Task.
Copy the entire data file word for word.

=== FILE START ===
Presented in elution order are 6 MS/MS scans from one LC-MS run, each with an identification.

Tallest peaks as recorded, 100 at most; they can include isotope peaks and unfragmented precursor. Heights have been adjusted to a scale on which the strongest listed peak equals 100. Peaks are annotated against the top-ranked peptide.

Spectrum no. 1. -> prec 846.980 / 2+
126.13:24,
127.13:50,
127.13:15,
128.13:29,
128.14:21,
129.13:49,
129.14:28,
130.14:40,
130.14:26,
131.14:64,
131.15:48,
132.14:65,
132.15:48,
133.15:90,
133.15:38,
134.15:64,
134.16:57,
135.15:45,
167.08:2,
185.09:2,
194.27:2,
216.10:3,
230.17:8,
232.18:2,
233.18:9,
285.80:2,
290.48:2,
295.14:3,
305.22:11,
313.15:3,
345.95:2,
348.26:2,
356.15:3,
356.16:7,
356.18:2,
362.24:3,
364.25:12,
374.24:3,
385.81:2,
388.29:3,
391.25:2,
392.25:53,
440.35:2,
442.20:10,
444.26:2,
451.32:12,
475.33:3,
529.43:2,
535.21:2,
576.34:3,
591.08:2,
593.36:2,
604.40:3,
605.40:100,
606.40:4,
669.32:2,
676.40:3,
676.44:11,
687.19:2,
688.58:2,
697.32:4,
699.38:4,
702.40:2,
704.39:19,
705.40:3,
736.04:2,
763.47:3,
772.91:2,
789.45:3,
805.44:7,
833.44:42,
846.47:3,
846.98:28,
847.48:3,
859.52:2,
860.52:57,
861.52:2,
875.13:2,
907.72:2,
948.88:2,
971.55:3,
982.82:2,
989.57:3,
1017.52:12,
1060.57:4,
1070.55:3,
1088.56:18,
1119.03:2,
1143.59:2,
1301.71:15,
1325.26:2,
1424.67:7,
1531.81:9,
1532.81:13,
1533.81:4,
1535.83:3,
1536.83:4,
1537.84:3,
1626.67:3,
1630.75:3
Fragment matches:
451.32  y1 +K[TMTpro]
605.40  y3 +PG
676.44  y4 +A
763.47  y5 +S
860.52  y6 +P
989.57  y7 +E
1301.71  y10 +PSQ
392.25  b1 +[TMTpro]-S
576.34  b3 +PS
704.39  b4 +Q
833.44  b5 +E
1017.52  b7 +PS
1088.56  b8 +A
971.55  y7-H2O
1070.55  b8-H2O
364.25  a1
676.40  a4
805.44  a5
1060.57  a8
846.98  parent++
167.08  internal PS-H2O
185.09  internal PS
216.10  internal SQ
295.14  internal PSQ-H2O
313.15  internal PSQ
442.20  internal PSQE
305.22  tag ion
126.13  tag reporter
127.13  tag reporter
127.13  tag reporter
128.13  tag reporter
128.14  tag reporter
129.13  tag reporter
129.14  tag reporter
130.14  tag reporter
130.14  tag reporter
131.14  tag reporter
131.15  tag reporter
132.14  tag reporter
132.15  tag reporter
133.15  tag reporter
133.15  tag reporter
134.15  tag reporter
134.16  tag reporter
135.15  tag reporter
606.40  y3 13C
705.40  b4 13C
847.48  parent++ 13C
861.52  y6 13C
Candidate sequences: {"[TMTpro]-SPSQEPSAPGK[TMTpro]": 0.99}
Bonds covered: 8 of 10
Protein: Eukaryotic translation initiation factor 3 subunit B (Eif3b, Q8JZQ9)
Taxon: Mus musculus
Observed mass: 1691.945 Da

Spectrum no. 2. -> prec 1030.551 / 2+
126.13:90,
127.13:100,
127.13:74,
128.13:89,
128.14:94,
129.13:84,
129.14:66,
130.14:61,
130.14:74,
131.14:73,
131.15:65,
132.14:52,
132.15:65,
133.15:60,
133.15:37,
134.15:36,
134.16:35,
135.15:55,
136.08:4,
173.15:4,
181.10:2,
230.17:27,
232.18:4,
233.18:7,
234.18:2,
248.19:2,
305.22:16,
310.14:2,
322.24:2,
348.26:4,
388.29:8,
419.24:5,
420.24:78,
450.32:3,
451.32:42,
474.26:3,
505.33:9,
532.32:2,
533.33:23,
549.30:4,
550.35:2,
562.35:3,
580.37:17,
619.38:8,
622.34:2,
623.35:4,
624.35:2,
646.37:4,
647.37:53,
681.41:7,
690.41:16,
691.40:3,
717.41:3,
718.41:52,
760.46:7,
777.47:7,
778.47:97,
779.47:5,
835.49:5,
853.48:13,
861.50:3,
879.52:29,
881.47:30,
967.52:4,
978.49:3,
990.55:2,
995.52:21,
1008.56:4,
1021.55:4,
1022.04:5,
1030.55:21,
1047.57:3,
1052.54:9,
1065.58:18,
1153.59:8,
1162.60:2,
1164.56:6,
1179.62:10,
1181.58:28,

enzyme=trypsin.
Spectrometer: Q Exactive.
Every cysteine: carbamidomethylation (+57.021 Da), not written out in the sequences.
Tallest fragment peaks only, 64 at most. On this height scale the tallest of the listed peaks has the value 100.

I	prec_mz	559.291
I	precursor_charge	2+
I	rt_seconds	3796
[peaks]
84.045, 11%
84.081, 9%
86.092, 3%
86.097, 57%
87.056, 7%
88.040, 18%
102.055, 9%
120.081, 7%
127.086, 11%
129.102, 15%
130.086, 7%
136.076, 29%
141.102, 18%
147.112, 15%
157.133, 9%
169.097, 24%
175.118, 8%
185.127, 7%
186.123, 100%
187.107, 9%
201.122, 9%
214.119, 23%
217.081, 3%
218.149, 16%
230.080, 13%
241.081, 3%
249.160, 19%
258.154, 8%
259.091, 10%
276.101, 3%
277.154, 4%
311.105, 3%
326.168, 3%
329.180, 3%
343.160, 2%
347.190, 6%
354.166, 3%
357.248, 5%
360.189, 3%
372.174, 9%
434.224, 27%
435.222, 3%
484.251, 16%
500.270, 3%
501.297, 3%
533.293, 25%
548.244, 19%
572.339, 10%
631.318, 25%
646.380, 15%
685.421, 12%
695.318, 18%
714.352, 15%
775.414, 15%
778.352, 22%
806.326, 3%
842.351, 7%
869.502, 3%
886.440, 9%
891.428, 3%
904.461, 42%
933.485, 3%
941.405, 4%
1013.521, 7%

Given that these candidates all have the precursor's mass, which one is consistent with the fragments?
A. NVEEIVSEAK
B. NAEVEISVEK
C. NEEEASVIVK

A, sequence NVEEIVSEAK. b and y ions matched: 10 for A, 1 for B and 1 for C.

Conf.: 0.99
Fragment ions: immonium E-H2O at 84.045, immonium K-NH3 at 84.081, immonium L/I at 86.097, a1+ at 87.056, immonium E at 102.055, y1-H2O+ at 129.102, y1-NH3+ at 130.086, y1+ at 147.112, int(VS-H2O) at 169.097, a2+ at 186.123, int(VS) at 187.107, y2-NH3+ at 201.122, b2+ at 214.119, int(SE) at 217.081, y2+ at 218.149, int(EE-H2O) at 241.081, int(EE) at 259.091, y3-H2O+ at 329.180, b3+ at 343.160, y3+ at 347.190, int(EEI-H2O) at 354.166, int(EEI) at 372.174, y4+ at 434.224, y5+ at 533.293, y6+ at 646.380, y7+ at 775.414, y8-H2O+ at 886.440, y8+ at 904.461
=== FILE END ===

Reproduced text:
Presented in elution order are 6 MS/MS scans from one LC-MS run, each with an identification.

Tallest peaks as recorded, 100 at most; they can include isotope peaks and unfragmented precursor. Heights have been adjusted to a scale on which the strongest listed peak equals 100. Peaks are annotated against the top-ranked peptide.

Spectrum no. 1. -> prec 846.980 / 2+
126.13:24,
127.13:50,
127.13:15,
128.13:29,
128.14:21,
129.13:49,
129.14:28,
130.14:40,
130.14:26,
131.14:64,
131.15:48,
132.14:65,
132.15:48,
133.15:90,
133.15:38,
134.15:64,
134.16:57,
135.15:45,
167.08:2,
185.09:2,
194.27:2,
216.10:3,
230.17:8,
232.18:2,
233.18:9,
285.80:2,
290.48:2,
295.14:3,
305.22:11,
313.15:3,
345.95:2,
348.26:2,
356.15:3,
356.16:7,
356.18:2,
362.24:3,
364.25:12,
374.24:3,
385.81:2,
388.29:3,
391.25:2,
392.25:53,
440.35:2,
442.20:10,
444.26:2,
451.32:12,
475.33:3,
529.43:2,
535.21:2,
576.34:3,
591.08:2,
593.36:2,
604.40:3,
605.40:100,
606.40:4,
669.32:2,
676.40:3,
676.44:11,
687.19:2,
688.58:2,
697.32:4,
699.38:4,
702.40:2,
704.39:19,
705.40:3,
736.04:2,
763.47:3,
772.91:2,
789.45:3,
805.44:7,
833.44:42,
846.47:3,
846.98:28,
847.48:3,
859.52:2,
860.52:57,
861.52:2,
875.13:2,
907.72:2,
948.88:2,
971.55:3,
982.82:2,
989.57:3,
1017.52:12,
1060.57:4,
1070.55:3,
1088.56:18,
1119.03:2,
1143.59:2,
1301.71:15,
1325.26:2,
1424.67:7,
1531.81:9,
1532.81:13,
1533.81:4,
1535.83:3,
1536.83:4,
1537.84:3,
1626.67:3,
1630.75:3
Fragment matches:
451.32  y1 +K[TMTpro]
605.40  y3 +PG
676.44  y4 +A
763.47  y5 +S
860.52  y6 +P
989.57  y7 +E
1301.71  y10 +PSQ
392.25  b1 +[TMTpro]-S
576.34  b3 +PS
704.39  b4 +Q
833.44  b5 +E
1017.52  b7 +PS
1088.56  b8 +A
971.55  y7-H2O
1070.55  b8-H2O
364.25  a1
676.40  a4
805.44  a5
1060.57  a8
846.98  parent++
167.08  internal PS-H2O
185.09  internal PS
216.10  internal SQ
295.14  internal PSQ-H2O
313.15  internal PSQ
442.20  internal PSQE
305.22  tag ion
126.13  tag reporter
127.13  tag reporter
127.13  tag reporter
128.13  tag reporter
128.14  tag reporter
129.13  tag reporter
129.14  tag reporter
130.14  tag reporter
130.14  tag reporter
131.14  tag reporter
131.15  tag reporter
132.14  tag reporter
132.15  tag reporter
133.15  tag reporter
133.15  tag reporter
134.15  tag reporter
134.16  tag reporter
135.15  tag reporter
606.40  y3 13C
705.40  b4 13C
847.48  parent++ 13C
861.52  y6 13C
Candidate sequences: {"[TMTpro]-SPSQEPSAPGK[TMTpro]": 0.99}
Bonds covered: 8 of 10
Protein: Eukaryotic translation initiation factor 3 subunit B (Eif3b, Q8JZQ9)
Taxon: Mus musculus
Observed mass: 1691.945 Da

Spectrum no. 2. -> prec 1030.551 / 2+
126.13:90,
127.13:100,
127.13:74,
128.13:89,
128.14:94,
129.13:84,
129.14:66,
130.14:61,
130.14:74,
131.14:73,
131.15:65,
132.14:52,
132.15:65,
133.15:60,
133.15:37,
134.15:36,
134.16:35,
135.15:55,
136.08:4,
173.15:4,
181.10:2,
230.17:27,
232.18:4,
233.18:7,
234.18:2,
248.19:2,
305.22:16,
310.14:2,
322.24:2,
348.26:4,
388.29:8,
419.24:5,
420.24:78,
450.32:3,
451.32:42,
474.26:3,
505.33:9,
532.32:2,
533.33:23,
549.30:4,
550.35:2,
562.35:3,
580.37:17,
619.38:8,
622.34:2,
623.35:4,
624.35:2,
646.37:4,
647.37:53,
681.41:7,
690.41:16,
691.40:3,
717.41:3,
718.41:52,
760.46:7,
777.47:7,
778.47:97,
779.47:5,
835.49:5,
853.48:13,
861.50:3,
879.52:29,
881.47:30,
967.52:4,
978.49:3,
990.55:2,
995.52:21,
1008.56:4,
1021.55:4,
1022.04:5,
1030.55:21,
1047.57:3,
1052.54:9,
1065.58:18,
1153.59:8,
1162.60:2,
1164.56:6,
1179.62:10,
1181.58:28,

enzyme=trypsin.
Spectrometer: Q Exactive.
Every cysteine: carbamidomethylation (+57.021 Da), not written out in the sequences.
Tallest fragment peaks only, 64 at most. On this height scale the tallest of the listed peaks has the value 100.

I	prec_mz	559.291
I	precursor_charge	2+
I	rt_seconds	3796
[peaks]
84.045, 11%
84.081, 9%
86.092, 3%
86.097, 57%
87.056, 7%
88.040, 18%
102.055, 9%
120.081, 7%
127.086, 11%
129.102, 15%
130.086, 7%
136.076, 29%
141.102, 18%
147.112, 15%
157.133, 9%
169.097, 24%
175.118, 8%
185.127, 7%
186.123, 100%
187.107, 9%
201.122, 9%
214.119, 23%
217.081, 3%
218.149, 16%
230.080, 13%
241.081, 3%
249.160, 19%
258.154, 8%
259.091, 10%
276.101, 3%
277.154, 4%
311.105, 3%
326.168, 3%
329.180, 3%
343.160, 2%
347.190, 6%
354.166, 3%
357.248, 5%
360.189, 3%
372.174, 9%
434.224, 27%
435.222, 3%
484.251, 16%
500.270, 3%
501.297, 3%
533.293, 25%
548.244, 19%
572.339, 10%
631.318, 25%
646.380, 15%
685.421, 12%
695.318, 18%
714.352, 15%
775.414, 15%
778.352, 22%
806.326, 3%
842.351, 7%
869.502, 3%
886.440, 9%
891.428, 3%
904.461, 42%
933.485, 3%
941.405, 4%
1013.521, 7%

Given that these candidates all have the precursor's mass, which one is consistent with the fragments?
A. NVEEIVSEAK
B. NAEVEISVEK
C. NEEEASVIVK

A, sequence NVEEIVSEAK. b and y ions matched: 10 for A, 1 for B and 1 for C.

Conf.: 0.99
Fragment ions: immonium E-H2O at 84.045, immonium K-NH3 at 84.081, immonium L/I at 86.097, a1+ at 87.056, immonium E at 102.055, y1-H2O+ at 129.102, y1-NH3+ at 130.086, y1+ at 147.112, int(VS-H2O) at 169.097, a2+ at 186.123, int(VS) at 187.107, y2-NH3+ at 201.122, b2+ at 214.119, int(SE) at 217.081, y2+ at 218.149, int(EE-H2O) at 241.081, int(EE) at 259.091, y3-H2O+ at 329.180, b3+ at 343.160, y3+ at 347.190, int(EEI-H2O) at 354.166, int(EEI) at 372.174, y4+ at 434.224, y5+ at 533.293, y6+ at 646.380, y7+ at 775.414, y8-H2O+ at 886.440, y8+ at 904.461